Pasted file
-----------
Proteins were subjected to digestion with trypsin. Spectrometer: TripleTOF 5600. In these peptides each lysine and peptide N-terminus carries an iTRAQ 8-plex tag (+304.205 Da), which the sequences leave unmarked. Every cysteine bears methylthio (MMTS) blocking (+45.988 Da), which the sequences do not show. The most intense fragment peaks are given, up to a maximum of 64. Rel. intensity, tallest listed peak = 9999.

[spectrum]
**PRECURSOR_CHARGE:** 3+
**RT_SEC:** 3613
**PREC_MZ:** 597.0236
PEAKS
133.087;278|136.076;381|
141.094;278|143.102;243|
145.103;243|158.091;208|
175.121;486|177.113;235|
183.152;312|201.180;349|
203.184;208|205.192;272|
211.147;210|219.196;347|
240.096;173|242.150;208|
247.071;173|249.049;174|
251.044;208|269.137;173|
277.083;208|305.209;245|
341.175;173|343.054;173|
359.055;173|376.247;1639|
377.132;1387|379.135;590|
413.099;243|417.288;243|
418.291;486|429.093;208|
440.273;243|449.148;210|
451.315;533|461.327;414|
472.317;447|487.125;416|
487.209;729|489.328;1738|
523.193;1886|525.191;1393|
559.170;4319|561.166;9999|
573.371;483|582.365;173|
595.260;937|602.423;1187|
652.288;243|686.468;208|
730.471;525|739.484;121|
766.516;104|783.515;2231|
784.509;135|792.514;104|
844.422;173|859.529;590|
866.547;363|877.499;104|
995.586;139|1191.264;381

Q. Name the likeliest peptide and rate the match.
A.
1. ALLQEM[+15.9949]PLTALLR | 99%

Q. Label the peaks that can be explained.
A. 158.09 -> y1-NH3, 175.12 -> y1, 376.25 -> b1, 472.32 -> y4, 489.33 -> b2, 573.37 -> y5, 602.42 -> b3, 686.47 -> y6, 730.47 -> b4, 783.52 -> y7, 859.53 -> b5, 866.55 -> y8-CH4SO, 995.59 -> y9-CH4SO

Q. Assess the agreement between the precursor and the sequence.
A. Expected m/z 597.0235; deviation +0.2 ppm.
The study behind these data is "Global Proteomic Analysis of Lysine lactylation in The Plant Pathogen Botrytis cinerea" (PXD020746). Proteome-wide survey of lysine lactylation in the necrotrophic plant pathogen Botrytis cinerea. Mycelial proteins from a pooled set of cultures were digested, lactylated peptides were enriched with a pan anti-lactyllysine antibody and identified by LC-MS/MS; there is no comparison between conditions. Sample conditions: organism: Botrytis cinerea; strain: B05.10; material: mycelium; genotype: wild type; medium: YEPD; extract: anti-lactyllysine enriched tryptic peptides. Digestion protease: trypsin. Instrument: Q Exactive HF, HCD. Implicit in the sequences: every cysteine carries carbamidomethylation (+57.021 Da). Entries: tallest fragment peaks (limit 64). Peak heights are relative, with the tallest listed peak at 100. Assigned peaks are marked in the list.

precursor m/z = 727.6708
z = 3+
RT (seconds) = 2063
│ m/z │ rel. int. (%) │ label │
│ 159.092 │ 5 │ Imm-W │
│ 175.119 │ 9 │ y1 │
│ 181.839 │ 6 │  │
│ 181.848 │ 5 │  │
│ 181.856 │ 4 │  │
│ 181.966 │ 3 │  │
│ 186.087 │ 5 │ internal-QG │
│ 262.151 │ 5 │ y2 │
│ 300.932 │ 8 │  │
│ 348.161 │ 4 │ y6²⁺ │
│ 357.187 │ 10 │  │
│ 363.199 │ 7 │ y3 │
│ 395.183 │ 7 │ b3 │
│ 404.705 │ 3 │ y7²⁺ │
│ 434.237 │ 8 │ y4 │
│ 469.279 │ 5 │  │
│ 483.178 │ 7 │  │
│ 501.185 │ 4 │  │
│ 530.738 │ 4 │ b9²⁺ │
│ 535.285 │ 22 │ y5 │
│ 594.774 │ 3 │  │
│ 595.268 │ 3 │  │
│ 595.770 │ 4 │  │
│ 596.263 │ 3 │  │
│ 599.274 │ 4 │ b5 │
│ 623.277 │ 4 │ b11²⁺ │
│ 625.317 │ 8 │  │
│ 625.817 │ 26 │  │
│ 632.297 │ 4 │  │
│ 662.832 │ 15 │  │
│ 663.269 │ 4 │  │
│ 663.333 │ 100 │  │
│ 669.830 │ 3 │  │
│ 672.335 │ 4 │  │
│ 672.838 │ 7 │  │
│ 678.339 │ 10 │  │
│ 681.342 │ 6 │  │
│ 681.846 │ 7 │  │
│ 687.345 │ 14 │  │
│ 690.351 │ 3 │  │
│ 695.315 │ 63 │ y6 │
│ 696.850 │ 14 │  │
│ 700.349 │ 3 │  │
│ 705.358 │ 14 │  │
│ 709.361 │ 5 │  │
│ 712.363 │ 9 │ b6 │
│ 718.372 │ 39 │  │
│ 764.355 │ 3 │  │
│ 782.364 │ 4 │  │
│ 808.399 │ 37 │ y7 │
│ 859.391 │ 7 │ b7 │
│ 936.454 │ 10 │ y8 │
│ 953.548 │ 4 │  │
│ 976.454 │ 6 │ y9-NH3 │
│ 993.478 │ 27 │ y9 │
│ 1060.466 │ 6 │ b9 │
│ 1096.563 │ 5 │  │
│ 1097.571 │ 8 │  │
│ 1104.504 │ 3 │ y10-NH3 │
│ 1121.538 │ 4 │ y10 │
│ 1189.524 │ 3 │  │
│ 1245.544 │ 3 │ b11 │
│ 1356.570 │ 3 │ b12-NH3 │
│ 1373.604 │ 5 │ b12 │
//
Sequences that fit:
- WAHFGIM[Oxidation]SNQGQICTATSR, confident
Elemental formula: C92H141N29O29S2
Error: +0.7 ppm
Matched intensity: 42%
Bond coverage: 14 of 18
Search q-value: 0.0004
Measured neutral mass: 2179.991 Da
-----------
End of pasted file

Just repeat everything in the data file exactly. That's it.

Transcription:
Proteins were subjected to digestion with trypsin. Spectrometer: TripleTOF 5600. In these peptides each lysine and peptide N-terminus carries an iTRAQ 8-plex tag (+304.205 Da), which the sequences leave unmarked. Every cysteine bears methylthio (MMTS) blocking (+45.988 Da), which the sequences do not show. The most intense fragment peaks are given, up to a maximum of 64. Rel. intensity, tallest listed peak = 9999.

[spectrum]
**PRECURSOR_CHARGE:** 3+
**RT_SEC:** 3613
**PREC_MZ:** 597.0236
PEAKS
133.087;278|136.076;381|
141.094;278|143.102;243|
145.103;243|158.091;208|
175.121;486|177.113;235|
183.152;312|201.180;349|
203.184;208|205.192;272|
211.147;210|219.196;347|
240.096;173|242.150;208|
247.071;173|249.049;174|
251.044;208|269.137;173|
277.083;208|305.209;245|
341.175;173|343.054;173|
359.055;173|376.247;1639|
377.132;1387|379.135;590|
413.099;243|417.288;243|
418.291;486|429.093;208|
440.273;243|449.148;210|
451.315;533|461.327;414|
472.317;447|487.125;416|
487.209;729|489.328;1738|
523.193;1886|525.191;1393|
559.170;4319|561.166;9999|
573.371;483|582.365;173|
595.260;937|602.423;1187|
652.288;243|686.468;208|
730.471;525|739.484;121|
766.516;104|783.515;2231|
784.509;135|792.514;104|
844.422;173|859.529;590|
866.547;363|877.499;104|
995.586;139|1191.264;381

Q. Name the likeliest peptide and rate the match.
A.
1. ALLQEM[+15.9949]PLTALLR | 99%

Q. Label the peaks that can be explained.
A. 158.09 -> y1-NH3, 175.12 -> y1, 376.25 -> b1, 472.32 -> y4, 489.33 -> b2, 573.37 -> y5, 602.42 -> b3, 686.47 -> y6, 730.47 -> b4, 783.52 -> y7, 859.53 -> b5, 866.55 -> y8-CH4SO, 995.59 -> y9-CH4SO

Q. Assess the agreement between the precursor and the sequence.
A. Expected m/z 597.0235; deviation +0.2 ppm.
The study behind these data is "Global Proteomic Analysis of Lysine lactylation in The Plant Pathogen Botrytis cinerea" (PXD020746). Proteome-wide survey of lysine lactylation in the necrotrophic plant pathogen Botrytis cinerea. Mycelial proteins from a pooled set of cultures were digested, lactylated peptides were enriched with a pan anti-lactyllysine antibody and identified by LC-MS/MS; there is no comparison between conditions. Sample conditions: organism: Botrytis cinerea; strain: B05.10; material: mycelium; genotype: wild type; medium: YEPD; extract: anti-lactyllysine enriched tryptic peptides. Digestion protease: trypsin. Instrument: Q Exactive HF, HCD. Implicit in the sequences: every cysteine carries carbamidomethylation (+57.021 Da). Entries: tallest fragment peaks (limit 64). Peak heights are relative, with the tallest listed peak at 100. Assigned peaks are marked in the list.

precursor m/z = 727.6708
z = 3+
RT (seconds) = 2063
│ m/z │ rel. int. (%) │ label │
│ 159.092 │ 5 │ Imm-W │
│ 175.119 │ 9 │ y1 │
│ 181.839 │ 6 │  │
│ 181.848 │ 5 │  │
│ 181.856 │ 4 │  │
│ 181.966 │ 3 │  │
│ 186.087 │ 5 │ internal-QG │
│ 262.151 │ 5 │ y2 │
│ 300.932 │ 8 │  │
│ 348.161 │ 4 │ y6²⁺ │
│ 357.187 │ 10 │  │
│ 363.199 │ 7 │ y3 │
│ 395.183 │ 7 │ b3 │
│ 404.705 │ 3 │ y7²⁺ │
│ 434.237 │ 8 │ y4 │
│ 469.279 │ 5 │  │
│ 483.178 │ 7 │  │
│ 501.185 │ 4 │  │
│ 530.738 │ 4 │ b9²⁺ │
│ 535.285 │ 22 │ y5 │
│ 594.774 │ 3 │  │
│ 595.268 │ 3 │  │
│ 595.770 │ 4 │  │
│ 596.263 │ 3 │  │
│ 599.274 │ 4 │ b5 │
│ 623.277 │ 4 │ b11²⁺ │
│ 625.317 │ 8 │  │
│ 625.817 │ 26 │  │
│ 632.297 │ 4 │  │
│ 662.832 │ 15 │  │
│ 663.269 │ 4 │  │
│ 663.333 │ 100 │  │
│ 669.830 │ 3 │  │
│ 672.335 │ 4 │  │
│ 672.838 │ 7 │  │
│ 678.339 │ 10 │  │
│ 681.342 │ 6 │  │
│ 681.846 │ 7 │  │
│ 687.345 │ 14 │  │
│ 690.351 │ 3 │  │
│ 695.315 │ 63 │ y6 │
│ 696.850 │ 14 │  │
│ 700.349 │ 3 │  │
│ 705.358 │ 14 │  │
│ 709.361 │ 5 │  │
│ 712.363 │ 9 │ b6 │
│ 718.372 │ 39 │  │
│ 764.355 │ 3 │  │
│ 782.364 │ 4 │  │
│ 808.399 │ 37 │ y7 │
│ 859.391 │ 7 │ b7 │
│ 936.454 │ 10 │ y8 │
│ 953.548 │ 4 │  │
│ 976.454 │ 6 │ y9-NH3 │
│ 993.478 │ 27 │ y9 │
│ 1060.466 │ 6 │ b9 │
│ 1096.563 │ 5 │  │
│ 1097.571 │ 8 │  │
│ 1104.504 │ 3 │ y10-NH3 │
│ 1121.538 │ 4 │ y10 │
│ 1189.524 │ 3 │  │
│ 1245.544 │ 3 │ b11 │
│ 1356.570 │ 3 │ b12-NH3 │
│ 1373.604 │ 5 │ b12 │
//
Sequences that fit:
- WAHFGIM[Oxidation]SNQGQICTATSR, confident
Elemental formula: C92H141N29O29S2
Error: +0.7 ppm
Matched intensity: 42%
Bond coverage: 14 of 18
Search q-value: 0.0004
Measured neutral mass: 2179.991 Da